We should exercise, not because we feel bad about ourselves and our bodies, but instead simply because it’s good for us. Surely that’s reasonable? How did it all get this bad?
What I value the most is this: exercise teaches you about your body and mind. It brings relief from pain and makes moving easier. It encourages self-knowledge and reflection. It can grow your critical mind and give you perspective without feeding your judgmental impulses. It creates peace, when it’s done well, it improves confidence and subtle awareness. It is challenging to describe.
We tend to think about movement and exercise in very much a sports-centric way. But we don’t have to. We talk about healthy competition, and ignore what seems to me to be the much more prevalent issue of unhealthy competition, we talk about athletic progression and developing the human body or machine even. But movement doesn’t have to exist only in this context. We can think of movement in terms of artistic expression.
The plan is to create an exercise library of sorts, featuring weightlifting techniques and information, Tai Chi and Kung Fu tutorials, clips of me just messing around, and more. So my YouTube Channel should grow slowly over time.
The way to get better at a thing is via feedback. Feedback, unlike criticism, can come in many forms, and is absolutely necessary if your goal is to improve at a thing. My Kung Fu and Tai Chi students sometimes struggle to practice, because they lack confidence that they are practicing correctly.
We often mistake a lack of confidence for laziness, and wonder “why can’t I bring myself to this practice? What’s wrong with me?” and we find ourselves doing something else, even when we have the time to practice. Mostly I think, it’s about not quite knowing what to do, feeling adrift, or unsure of ourselves. We question our own methods and motivation, and on some level it’s very easy to wonder what is the point, if we’re not training rightly? This is one of the ways in which perfectionism can really get in the way of, well, everything.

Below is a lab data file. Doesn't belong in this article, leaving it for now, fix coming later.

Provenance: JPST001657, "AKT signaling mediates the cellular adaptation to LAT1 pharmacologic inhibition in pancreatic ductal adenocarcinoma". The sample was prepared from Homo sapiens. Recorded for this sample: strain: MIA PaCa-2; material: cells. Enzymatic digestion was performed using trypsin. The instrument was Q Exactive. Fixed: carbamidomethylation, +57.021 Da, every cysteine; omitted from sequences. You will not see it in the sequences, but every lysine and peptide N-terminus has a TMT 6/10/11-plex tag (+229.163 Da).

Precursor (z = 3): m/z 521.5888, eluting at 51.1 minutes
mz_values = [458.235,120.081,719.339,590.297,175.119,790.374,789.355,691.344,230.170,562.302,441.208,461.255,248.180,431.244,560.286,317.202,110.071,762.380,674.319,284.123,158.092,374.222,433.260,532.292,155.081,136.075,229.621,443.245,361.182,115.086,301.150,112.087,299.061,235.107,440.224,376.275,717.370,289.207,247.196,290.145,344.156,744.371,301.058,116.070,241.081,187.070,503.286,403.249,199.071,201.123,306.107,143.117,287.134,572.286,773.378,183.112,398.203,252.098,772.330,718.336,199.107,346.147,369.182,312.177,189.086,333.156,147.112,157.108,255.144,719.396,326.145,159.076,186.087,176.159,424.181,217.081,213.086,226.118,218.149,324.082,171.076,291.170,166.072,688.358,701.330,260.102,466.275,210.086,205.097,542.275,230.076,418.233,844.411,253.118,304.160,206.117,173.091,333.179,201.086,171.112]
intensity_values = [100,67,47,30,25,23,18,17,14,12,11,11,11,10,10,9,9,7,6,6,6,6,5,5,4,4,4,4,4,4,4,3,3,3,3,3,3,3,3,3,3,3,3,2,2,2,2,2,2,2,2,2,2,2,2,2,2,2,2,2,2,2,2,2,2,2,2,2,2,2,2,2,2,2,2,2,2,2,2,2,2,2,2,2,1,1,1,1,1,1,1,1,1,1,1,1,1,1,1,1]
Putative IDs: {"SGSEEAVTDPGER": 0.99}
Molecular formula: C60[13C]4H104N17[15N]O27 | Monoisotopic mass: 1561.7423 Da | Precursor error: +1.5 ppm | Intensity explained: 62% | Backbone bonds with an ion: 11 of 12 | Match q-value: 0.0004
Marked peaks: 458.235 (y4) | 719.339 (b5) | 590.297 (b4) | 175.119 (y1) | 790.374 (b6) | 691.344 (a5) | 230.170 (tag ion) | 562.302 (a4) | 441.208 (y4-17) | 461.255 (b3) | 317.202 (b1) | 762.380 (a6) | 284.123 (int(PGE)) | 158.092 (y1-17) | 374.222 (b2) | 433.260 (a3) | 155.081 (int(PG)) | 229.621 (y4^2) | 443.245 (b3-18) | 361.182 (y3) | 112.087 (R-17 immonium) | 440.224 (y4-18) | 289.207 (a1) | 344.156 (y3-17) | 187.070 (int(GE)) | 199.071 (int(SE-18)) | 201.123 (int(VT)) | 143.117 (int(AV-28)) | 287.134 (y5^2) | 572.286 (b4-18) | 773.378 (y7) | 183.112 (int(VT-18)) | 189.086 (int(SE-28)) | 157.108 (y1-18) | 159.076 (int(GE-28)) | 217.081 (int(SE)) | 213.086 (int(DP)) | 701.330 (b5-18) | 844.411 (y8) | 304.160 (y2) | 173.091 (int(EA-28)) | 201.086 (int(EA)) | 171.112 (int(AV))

A Tai Chi teacher I know recently said that the belief you should be doing it perfectly is the number one reason why people don’t practice, especially beginners.
I’ve spent the last few months teaching one of the other personal trainers at work how to break wooden boards with her hands. The other day, we held a small demonstration, footage of which can be seen here.
And on that day, I had three people ask me what the trick is. I said training, and conditioning the hand over time, and understanding appropriate progressions. I also pointed out that it’s easier with certain striking areas than others, but that is simply an aspect of understanding the nature of appropriate progressions. Now that I reflect upon it though, I think the question reveals something else that’s going on in the fitness industry.
Of course there is no trick. It’s just training, conditioning the body, and developing over time. The two primary keys to progress are of course known, they are patience and consistency. Moving forward to what will be helpful when it is helpful, but not before. Avoiding injury, over-stimulation, boredom or stagnation.
The easiest way to break a board is with a muscular – rather than bony – surface area. So of course we begin by practicing the correct technique and leverage, and getting the heel of the palm used to a small degree of impact. Over time, one may progress to striking with the knuckles, but of course – while stronger in a certain context, the knuckles are also more fragile and vulnerable to injury. So again, appropriate steps only. Move from the simple to the complex, what is doable to what is challenging.
I notice it quite profoundly – it’s easy to mistake simple for easy, and complex for difficult, but it often doesn’t work out that way in the end.
Chin-ups are essentially simple, yet quite difficult. Tai chi is extremely complex but it’s all about the elimination of tension within the body, so once you’ve grasped that physically, your practice becomes effortless.